The central tenet of meritocracy is that the best are rewarded and the very best rise to the top. But being the boss of a team or company isn’t just about being the most successful person. To succeed as a modern business leader you need a set of skills as varied as it is long.
Get it right, and you can expect to reap the benefits which flow from a happy and productive workforce. Get it wrong, and you may not be in charge for long.
A whole industry has developed to pass on the whys and wherefores which go to make great leaders. No-one could question the validity of studying to improve your leadership skills, but while you’re thinking about that Masters degree, here are a few suggestions you might want to put into practice.
Been there, done that
Experience is everything. If your team know you’ve been in their shoes and encountered the issues they are facing, your credibility is assured. They will also respect your decisions (even if they don’t always agree with them).
Be honest with yourself and others
Respected leaders need emotional intelligence and an awareness of how their actions impact on everyone in their team or organisation. You need to know yourself and how to control your emotions. Business is no place for rash judgements. You should also be able to appraise your team or company’s status with honesty – looking for the flaws and errors along with the good points.
Believe in the team
The people who work for you are your most important asset. Without them, you’re nothing, so treat them accordingly. You need to start from the viewpoint that they are doing their best for you. If you need to give negative feedback, turn it around by helping your team members to see how they can change things to make them work.
Everyone makes mistakes. The best leaders know how to admit and learn from them. If things go wrong, the last thing you want to do is spray the blame around your team. That’s a recipe for divisiveness and loss of respect. Focus, instead, on how to fix things and make it an inclusive effort. It’s an ideal way of turning a negative into a positive.
When something does go wrong you need to have a Plan B or – more importantly – be aware that you need to come up with a Plan B. Get used to thinking around a subject, looking at it from different angles and providing less obvious solutions. The same goes for work practises and systems. If they’re not working, be prepared to change them.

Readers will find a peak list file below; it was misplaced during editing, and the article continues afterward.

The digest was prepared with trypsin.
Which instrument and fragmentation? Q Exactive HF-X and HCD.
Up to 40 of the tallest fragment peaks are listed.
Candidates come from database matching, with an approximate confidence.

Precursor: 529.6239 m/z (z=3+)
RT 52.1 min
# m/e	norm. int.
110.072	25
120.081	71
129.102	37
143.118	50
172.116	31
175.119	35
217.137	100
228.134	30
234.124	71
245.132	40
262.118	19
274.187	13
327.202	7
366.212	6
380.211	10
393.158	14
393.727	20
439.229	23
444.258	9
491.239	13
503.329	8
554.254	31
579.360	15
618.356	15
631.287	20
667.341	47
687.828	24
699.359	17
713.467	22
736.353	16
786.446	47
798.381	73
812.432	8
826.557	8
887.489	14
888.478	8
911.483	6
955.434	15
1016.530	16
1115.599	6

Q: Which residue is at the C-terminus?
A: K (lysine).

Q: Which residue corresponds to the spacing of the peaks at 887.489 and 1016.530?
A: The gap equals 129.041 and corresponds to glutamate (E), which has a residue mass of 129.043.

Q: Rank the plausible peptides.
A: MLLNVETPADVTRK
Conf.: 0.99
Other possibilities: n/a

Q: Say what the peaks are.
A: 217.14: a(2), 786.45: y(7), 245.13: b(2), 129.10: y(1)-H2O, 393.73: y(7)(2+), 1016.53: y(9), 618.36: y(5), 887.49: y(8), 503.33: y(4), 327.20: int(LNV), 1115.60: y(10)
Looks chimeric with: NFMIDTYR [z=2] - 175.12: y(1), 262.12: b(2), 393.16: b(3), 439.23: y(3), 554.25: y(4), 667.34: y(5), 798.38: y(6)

Lead, don’t dictate
History is littered with tales of dictators, and more often than not, they came to a sticky end. You need to lead by example – working harder than anyone else and showing a willingness to put in extra time on a project. Get that right and you can expect productivity to hit an upward curve.
Don’t show favouritism
The idea of surrounding yourself with ‘yes men’ might appeal if your insecurities are off the scale, but it won’t do your company any good. You need people who are prepared to challenge your ideas: contrary to what your ego might tell you, it’s statistically impossible to be right all the time. Equally damaging is the practice of favouring one or two workers over others. Resentment and disillusionment are not emotions you want to welcome into the workplace.
Give credit where it’s due
As the boss, it’s your job to make hard decisions and dish out the painful truths when necessary. It’s also your job to praise good work – and to make sure the news gets around. A good leader has the confidence not to take all the credit. It’s another way to gain the respect of your staff, and will stand you in good stead when you have to implement unpopular decisions.
Lots of them. Of yourself, of your team, of your clients, about your work practices, about new markets, about the state and future of your industry or sector. Keep an open, enquiring mind and encourage your team to do the same.
Be prepared to take risks
Without risk in business, there’s no growth. The possibility exists that things won’t work out the way you planned but it’s important to develop a mindset combining boldness and objective assessment. Encourage your team to take risks, too, but be sure to stand behind them if the anticipated doesn’t happen.
Know when to step back
Micromanaging is bad for you and your team. If you’re trying to get across everything, you’re not across anything properly. Focus on what you’re good at and delegate anything you don’t need to be working on directly. When your team see you micromanage, they will be discouraged from using initiative. They might also feel they’re not trusted. You need to realise that a demotivated workforce will not get you anywhere.